I didn’t expect to like this book, let alone love it. At first glance, it appears to be yet another one of those Teen Books Where the Sister Dies, of which there are many. Don’t get me wrong, I love this niche of teen fiction, but I wasn’t in the mood for it. In all of these books the sister who dies is generally older and unassailably cool. She usually has a boyfriend who sticks around and complicates things with the younger sister, who is equal parts grief-stricken and confused. Although these things are true of The Sky is Everywhere, Jandy Nelson’s impressive debut novel went above and beyond the status quo. I was swayed in part by the impressive list of accolades splashed across the back cover and also by the first page. There is a lesson to be learned in this; never judge a book until you’ve read the first page.
Something odd is happening to Lennie Walker. Her older sister has died, and all of a sudden, she has two boys who find her irresistable. One is the virtuoso trumpeter with impossibly long lashes, Joe Fontaine. The other just happens to be her dead sister’s boyfriend, the bereft and enigmatic Toby. A recipe for disaster if ever there was one. Somehow, Lennie is able to navigate the rocky terrain of love and grief and come out on the other side, grounded, hopeful, and fully alive.
I loved the setting of this book. Clover, North Carolina is a magical town that’s a touch hippie, a touch punk, and full of quirky people. It’s the kind of place where Lennie’s Gram grows a garden full of Edenic flowers known miles around for their aphrodesiac qualities. A place where a boy described as more lion than boy rides down the road on a tall stallion. And deep in the woods stands a forgotten outdoor bedroom, a wacky idea thought up by a hippie hotel-owner years ago, who still makes the trek out to change the sheets.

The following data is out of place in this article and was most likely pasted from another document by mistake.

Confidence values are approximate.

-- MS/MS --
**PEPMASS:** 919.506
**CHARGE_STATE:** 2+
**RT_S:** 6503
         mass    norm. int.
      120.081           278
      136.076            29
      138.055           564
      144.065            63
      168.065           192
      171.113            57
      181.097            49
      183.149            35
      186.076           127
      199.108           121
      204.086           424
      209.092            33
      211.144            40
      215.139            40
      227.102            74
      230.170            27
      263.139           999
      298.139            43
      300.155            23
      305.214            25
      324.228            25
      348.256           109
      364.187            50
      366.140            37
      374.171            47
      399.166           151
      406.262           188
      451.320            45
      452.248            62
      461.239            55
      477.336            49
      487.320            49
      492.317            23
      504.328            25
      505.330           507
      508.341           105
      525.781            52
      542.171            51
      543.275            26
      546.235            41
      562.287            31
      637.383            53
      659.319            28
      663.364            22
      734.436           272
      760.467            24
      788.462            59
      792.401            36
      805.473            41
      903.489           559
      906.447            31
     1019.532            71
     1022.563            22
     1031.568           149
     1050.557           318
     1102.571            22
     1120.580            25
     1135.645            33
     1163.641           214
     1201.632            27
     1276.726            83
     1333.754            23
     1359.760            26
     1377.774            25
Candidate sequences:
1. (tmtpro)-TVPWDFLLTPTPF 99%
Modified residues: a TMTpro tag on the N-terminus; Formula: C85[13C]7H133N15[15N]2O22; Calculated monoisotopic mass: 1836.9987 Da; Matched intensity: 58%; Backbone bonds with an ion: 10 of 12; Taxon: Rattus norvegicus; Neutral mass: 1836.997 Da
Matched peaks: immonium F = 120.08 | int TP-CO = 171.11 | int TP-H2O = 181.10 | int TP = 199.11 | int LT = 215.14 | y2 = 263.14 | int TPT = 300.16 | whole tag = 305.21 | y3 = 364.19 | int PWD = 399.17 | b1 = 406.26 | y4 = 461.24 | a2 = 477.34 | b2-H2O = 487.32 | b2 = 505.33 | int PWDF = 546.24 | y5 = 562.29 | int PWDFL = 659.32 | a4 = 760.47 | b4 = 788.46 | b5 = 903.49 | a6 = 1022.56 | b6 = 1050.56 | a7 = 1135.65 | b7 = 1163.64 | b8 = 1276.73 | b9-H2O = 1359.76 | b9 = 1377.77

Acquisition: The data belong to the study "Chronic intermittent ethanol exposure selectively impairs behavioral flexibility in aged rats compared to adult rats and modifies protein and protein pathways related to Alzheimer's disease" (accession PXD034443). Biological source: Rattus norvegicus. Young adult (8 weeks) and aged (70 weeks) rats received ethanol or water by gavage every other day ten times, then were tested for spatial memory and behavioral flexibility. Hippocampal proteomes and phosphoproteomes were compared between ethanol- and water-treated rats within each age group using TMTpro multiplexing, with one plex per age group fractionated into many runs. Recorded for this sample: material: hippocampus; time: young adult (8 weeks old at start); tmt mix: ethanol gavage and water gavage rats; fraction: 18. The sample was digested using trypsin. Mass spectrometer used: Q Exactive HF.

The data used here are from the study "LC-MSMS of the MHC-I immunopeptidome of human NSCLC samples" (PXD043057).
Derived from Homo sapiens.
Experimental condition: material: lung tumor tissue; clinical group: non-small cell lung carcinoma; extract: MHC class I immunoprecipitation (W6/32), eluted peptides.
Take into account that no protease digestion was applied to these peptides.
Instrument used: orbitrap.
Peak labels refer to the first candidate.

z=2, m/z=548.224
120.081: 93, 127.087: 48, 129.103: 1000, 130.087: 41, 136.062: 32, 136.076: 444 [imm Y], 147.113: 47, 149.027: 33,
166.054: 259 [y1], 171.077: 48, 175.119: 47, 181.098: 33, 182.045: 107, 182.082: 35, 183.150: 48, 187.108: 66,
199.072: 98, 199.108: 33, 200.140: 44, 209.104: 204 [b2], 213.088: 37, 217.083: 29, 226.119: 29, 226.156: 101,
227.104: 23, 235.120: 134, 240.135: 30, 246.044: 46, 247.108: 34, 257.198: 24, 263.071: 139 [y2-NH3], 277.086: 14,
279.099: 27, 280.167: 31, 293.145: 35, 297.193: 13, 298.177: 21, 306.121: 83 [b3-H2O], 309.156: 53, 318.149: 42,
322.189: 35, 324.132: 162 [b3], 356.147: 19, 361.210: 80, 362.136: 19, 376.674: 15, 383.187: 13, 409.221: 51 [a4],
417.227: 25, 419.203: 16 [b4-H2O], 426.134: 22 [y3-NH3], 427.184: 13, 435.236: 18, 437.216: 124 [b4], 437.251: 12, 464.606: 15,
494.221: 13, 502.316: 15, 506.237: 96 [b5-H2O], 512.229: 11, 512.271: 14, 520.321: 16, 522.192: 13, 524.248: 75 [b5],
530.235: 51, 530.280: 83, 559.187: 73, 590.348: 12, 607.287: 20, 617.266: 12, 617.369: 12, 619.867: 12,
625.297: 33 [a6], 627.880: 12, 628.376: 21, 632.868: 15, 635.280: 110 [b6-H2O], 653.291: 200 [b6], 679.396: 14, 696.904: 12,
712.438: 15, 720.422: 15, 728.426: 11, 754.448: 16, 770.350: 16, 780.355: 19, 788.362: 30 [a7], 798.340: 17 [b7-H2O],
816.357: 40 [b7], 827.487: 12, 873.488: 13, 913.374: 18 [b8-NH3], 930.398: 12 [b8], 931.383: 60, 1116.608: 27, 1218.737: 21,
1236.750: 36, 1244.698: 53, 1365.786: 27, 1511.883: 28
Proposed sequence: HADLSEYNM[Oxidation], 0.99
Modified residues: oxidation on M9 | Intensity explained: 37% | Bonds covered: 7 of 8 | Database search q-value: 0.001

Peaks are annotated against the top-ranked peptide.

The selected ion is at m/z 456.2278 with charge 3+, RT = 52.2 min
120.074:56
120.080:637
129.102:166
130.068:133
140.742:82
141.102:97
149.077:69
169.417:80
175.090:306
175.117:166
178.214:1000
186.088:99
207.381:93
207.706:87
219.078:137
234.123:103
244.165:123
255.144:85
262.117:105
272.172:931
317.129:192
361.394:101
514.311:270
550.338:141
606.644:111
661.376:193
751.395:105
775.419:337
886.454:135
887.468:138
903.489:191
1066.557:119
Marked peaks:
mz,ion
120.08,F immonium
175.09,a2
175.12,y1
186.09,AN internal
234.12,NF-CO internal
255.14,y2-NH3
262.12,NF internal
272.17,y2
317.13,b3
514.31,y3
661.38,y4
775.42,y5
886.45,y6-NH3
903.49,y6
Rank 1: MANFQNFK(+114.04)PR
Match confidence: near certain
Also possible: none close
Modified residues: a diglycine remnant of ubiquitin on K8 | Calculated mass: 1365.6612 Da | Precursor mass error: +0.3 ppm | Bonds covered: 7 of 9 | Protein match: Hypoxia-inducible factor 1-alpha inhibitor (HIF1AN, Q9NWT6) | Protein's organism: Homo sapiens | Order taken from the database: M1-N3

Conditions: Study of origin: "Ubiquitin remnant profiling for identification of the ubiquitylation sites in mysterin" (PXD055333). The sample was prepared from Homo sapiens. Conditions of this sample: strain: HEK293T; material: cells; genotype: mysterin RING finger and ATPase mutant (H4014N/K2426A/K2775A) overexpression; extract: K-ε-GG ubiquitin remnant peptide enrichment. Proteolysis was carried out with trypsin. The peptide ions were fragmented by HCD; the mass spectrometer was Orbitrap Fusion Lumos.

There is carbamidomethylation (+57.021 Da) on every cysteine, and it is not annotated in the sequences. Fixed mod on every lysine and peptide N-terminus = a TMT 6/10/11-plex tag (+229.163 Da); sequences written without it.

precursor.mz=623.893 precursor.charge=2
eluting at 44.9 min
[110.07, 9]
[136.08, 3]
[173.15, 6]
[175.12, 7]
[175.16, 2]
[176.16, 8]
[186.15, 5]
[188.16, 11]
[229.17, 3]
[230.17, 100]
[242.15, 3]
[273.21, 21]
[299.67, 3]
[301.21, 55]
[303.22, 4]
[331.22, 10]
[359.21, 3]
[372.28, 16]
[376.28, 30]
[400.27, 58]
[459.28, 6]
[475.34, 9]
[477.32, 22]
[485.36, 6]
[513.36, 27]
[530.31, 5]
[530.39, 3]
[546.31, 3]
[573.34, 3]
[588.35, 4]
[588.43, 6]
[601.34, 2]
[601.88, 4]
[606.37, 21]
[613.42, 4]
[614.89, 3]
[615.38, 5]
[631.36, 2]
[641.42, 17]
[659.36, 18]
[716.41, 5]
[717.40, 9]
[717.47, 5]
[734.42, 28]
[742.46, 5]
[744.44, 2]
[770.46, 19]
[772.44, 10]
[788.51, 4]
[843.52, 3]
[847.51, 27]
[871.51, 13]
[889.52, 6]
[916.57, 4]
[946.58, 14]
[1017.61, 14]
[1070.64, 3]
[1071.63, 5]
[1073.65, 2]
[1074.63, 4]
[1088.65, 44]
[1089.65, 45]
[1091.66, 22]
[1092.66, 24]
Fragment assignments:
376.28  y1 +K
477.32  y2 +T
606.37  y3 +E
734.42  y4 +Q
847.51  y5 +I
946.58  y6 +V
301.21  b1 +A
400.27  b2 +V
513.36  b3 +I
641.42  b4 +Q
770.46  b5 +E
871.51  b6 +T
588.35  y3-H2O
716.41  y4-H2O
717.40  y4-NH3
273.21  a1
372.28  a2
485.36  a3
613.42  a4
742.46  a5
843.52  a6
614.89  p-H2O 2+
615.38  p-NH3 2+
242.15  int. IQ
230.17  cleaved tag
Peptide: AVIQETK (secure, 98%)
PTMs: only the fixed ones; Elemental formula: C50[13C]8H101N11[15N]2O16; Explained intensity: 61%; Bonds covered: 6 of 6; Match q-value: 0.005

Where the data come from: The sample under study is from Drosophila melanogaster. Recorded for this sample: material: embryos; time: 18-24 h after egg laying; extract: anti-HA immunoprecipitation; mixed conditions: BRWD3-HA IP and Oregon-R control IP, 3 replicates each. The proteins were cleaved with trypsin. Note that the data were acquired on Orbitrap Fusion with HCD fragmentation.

Lennie is a guerilla poet, writing down poems on whatever scraps she can find (a coffee cup, staff paper from music class, the backs of envelopes) and stashing them in odd places. Luckily for the reader, the author compiles these poems and uses them in between the chapters. Nelson’s poetry is just as fresh as her prose, and her snippets of Lennie’s inner thoughts really complimented to the narrative.
Jandy Nelson is a beautiful writer. Her language is quirky and surprising. There was nothing overly original about the plot, but I barely noticed because I was too busy loving the way that Nelson writes. I loved being inside Lennie’s head and walking around her world. More than anything, The Sky is Everywhere is a love story: about love between sisters; love between friends; love between families; and the explosive, earth-shattering love between new lovers. I myself am in love with his book, and look forward Jandy Nelson’s next book: Next time, I promise I won’t judge it by it’s premise.
The Sky is Everywhere is available now from Dial Books.